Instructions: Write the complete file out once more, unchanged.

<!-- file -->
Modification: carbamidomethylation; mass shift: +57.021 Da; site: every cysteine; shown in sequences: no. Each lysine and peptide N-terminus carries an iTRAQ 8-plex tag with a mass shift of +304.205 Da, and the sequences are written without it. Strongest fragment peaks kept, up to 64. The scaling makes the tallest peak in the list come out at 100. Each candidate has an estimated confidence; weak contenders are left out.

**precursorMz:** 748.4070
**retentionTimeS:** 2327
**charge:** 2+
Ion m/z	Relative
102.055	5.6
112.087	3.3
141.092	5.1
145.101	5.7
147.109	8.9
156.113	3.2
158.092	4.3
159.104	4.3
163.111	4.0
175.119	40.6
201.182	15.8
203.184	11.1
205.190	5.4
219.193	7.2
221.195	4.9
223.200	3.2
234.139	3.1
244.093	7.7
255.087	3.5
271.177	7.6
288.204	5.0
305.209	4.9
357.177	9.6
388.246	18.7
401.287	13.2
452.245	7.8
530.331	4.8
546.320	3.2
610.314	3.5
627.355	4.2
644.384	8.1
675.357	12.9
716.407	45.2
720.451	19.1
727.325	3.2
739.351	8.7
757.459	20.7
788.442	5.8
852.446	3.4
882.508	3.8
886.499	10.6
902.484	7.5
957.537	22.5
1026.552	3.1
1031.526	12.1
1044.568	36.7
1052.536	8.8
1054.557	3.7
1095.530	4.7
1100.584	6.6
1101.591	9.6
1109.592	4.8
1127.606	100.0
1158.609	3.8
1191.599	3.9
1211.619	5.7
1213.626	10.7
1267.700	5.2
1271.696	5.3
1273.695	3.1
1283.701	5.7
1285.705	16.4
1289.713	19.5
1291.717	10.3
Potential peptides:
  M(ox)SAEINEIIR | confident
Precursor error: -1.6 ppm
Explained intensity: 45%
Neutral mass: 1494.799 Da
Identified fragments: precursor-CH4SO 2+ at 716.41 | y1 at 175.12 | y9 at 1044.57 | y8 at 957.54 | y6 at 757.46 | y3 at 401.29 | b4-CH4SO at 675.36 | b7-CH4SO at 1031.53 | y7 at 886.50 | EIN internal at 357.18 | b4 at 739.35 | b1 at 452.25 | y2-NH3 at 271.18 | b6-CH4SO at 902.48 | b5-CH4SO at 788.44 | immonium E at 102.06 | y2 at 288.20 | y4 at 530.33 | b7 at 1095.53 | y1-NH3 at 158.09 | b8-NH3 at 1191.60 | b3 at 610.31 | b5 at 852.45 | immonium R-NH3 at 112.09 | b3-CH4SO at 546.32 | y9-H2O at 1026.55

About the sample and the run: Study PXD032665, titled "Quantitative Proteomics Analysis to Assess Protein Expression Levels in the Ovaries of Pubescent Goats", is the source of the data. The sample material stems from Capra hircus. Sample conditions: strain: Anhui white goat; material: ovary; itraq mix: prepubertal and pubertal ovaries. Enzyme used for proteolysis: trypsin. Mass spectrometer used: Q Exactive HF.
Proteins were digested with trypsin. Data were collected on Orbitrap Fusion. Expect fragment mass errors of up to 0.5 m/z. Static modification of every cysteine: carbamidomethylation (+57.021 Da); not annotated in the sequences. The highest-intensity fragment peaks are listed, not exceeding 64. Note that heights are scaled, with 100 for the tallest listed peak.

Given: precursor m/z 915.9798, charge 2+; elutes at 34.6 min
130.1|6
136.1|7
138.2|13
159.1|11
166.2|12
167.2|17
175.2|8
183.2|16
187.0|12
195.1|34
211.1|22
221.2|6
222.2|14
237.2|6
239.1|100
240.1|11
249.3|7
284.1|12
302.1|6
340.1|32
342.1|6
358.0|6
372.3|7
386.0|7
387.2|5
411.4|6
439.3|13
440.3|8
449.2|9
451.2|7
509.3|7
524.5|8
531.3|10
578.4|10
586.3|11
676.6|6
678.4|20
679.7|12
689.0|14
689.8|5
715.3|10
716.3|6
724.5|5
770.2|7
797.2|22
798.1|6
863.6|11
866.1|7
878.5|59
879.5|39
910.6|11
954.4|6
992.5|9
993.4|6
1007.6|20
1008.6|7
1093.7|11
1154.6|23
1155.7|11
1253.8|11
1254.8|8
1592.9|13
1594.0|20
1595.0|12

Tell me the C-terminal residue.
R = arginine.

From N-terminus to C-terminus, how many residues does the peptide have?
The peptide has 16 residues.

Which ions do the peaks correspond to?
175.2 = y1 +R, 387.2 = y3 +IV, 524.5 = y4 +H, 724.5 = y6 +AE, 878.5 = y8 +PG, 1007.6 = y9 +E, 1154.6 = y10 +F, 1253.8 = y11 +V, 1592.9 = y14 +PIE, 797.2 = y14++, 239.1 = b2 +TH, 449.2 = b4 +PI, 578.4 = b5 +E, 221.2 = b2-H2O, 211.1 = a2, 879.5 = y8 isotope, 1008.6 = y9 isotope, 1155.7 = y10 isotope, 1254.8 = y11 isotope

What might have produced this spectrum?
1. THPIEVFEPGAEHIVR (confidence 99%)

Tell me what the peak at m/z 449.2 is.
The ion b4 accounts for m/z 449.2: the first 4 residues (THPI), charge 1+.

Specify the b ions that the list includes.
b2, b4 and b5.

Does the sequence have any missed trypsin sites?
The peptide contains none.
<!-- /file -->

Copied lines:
Modification: carbamidomethylation; mass shift: +57.021 Da; site: every cysteine; shown in sequences: no. Each lysine and peptide N-terminus carries an iTRAQ 8-plex tag with a mass shift of +304.205 Da, and the sequences are written without it. Strongest fragment peaks kept, up to 64. The scaling makes the tallest peak in the list come out at 100. Each candidate has an estimated confidence; weak contenders are left out.

**precursorMz:** 748.4070
**retentionTimeS:** 2327
**charge:** 2+
Ion m/z	Relative
102.055	5.6
112.087	3.3
141.092	5.1
145.101	5.7
147.109	8.9
156.113	3.2
158.092	4.3
159.104	4.3
163.111	4.0
175.119	40.6
201.182	15.8
203.184	11.1
205.190	5.4
219.193	7.2
221.195	4.9
223.200	3.2
234.139	3.1
244.093	7.7
255.087	3.5
271.177	7.6
288.204	5.0
305.209	4.9
357.177	9.6
388.246	18.7
401.287	13.2
452.245	7.8
530.331	4.8
546.320	3.2
610.314	3.5
627.355	4.2
644.384	8.1
675.357	12.9
716.407	45.2
720.451	19.1
727.325	3.2
739.351	8.7
757.459	20.7
788.442	5.8
852.446	3.4
882.508	3.8
886.499	10.6
902.484	7.5
957.537	22.5
1026.552	3.1
1031.526	12.1
1044.568	36.7
1052.536	8.8
1054.557	3.7
1095.530	4.7
1100.584	6.6
1101.591	9.6
1109.592	4.8
1127.606	100.0
1158.609	3.8
1191.599	3.9
1211.619	5.7
1213.626	10.7
1267.700	5.2
1271.696	5.3
1273.695	3.1
1283.701	5.7
1285.705	16.4
1289.713	19.5
1291.717	10.3
Potential peptides:
  M(ox)SAEINEIIR | confident
Precursor error: -1.6 ppm
Explained intensity: 45%
Neutral mass: 1494.799 Da
Identified fragments: precursor-CH4SO 2+ at 716.41 | y1 at 175.12 | y9 at 1044.57 | y8 at 957.54 | y6 at 757.46 | y3 at 401.29 | b4-CH4SO at 675.36 | b7-CH4SO at 1031.53 | y7 at 886.50 | EIN internal at 357.18 | b4 at 739.35 | b1 at 452.25 | y2-NH3 at 271.18 | b6-CH4SO at 902.48 | b5-CH4SO at 788.44 | immonium E at 102.06 | y2 at 288.20 | y4 at 530.33 | b7 at 1095.53 | y1-NH3 at 158.09 | b8-NH3 at 1191.60 | b3 at 610.31 | b5 at 852.45 | immonium R-NH3 at 112.09 | b3-CH4SO at 546.32 | y9-H2O at 1026.55

About the sample and the run: Study PXD032665, titled "Quantitative Proteomics Analysis to Assess Protein Expression Levels in the Ovaries of Pubescent Goats", is the source of the data. The sample material stems from Capra hircus. Sample conditions: strain: Anhui white goat; material: ovary; itraq mix: prepubertal and pubertal ovaries. Enzyme used for proteolysis: trypsin. Mass spectrometer used: Q Exactive HF.
Proteins were digested with trypsin. Data were collected on Orbitrap Fusion. Expect fragment mass errors of up to 0.5 m/z. Static modification of every cysteine: carbamidomethylation (+57.021 Da); not annotated in the sequences. The highest-intensity fragment peaks are listed, not exceeding 64. Note that heights are scaled, with 100 for the tallest listed peak.

Given: precursor m/z 915.9798, charge 2+; elutes at 34.6 min
130.1|6
136.1|7
138.2|13
159.1|11
166.2|12
167.2|17
175.2|8
183.2|16
187.0|12
195.1|34
211.1|22
221.2|6
222.2|14
237.2|6
239.1|100
240.1|11
249.3|7
284.1|12
302.1|6
340.1|32
342.1|6
358.0|6
372.3|7
386.0|7
387.2|5
411.4|6
439.3|13
440.3|8
449.2|9
451.2|7
509.3|7
524.5|8
531.3|10
578.4|10
586.3|11
676.6|6
678.4|20
679.7|12
689.0|14
689.8|5
715.3|10
716.3|6
724.5|5
770.2|7
797.2|22
798.1|6
863.6|11
866.1|7
878.5|59
879.5|39
910.6|11
954.4|6
992.5|9
993.4|6
1007.6|20
1008.6|7
1093.7|11
1154.6|23
1155.7|11
1253.8|11
1254.8|8
1592.9|13
1594.0|20
1595.0|12

Tell me the C-terminal residue.
R = arginine.

From N-terminus to C-terminus, how many residues does the peptide have?
The peptide has 16 residues.

Which ions do the peaks correspond to?
175.2 = y1 +R, 387.2 = y3 +IV, 524.5 = y4 +H, 724.5 = y6 +AE, 878.5 = y8 +PG, 1007.6 = y9 +E, 1154.6 = y10 +F, 1253.8 = y11 +V, 1592.9 = y14 +PIE, 797.2 = y14++, 239.1 = b2 +TH, 449.2 = b4 +PI, 578.4 = b5 +E, 221.2 = b2-H2O, 211.1 = a2, 879.5 = y8 isotope, 1008.6 = y9 isotope, 1155.7 = y10 isotope, 1254.8 = y11 isotope

What might have produced this spectrum?
1. THPIEVFEPGAEHIVR (confidence 99%)

Tell me what the peak at m/z 449.2 is.
The ion b4 accounts for m/z 449.2: the first 4 residues (THPI), charge 1+.

Specify the b ions that the list includes.
b2, b4 and b5.

Does the sequence have any missed trypsin sites?
The peptide contains none.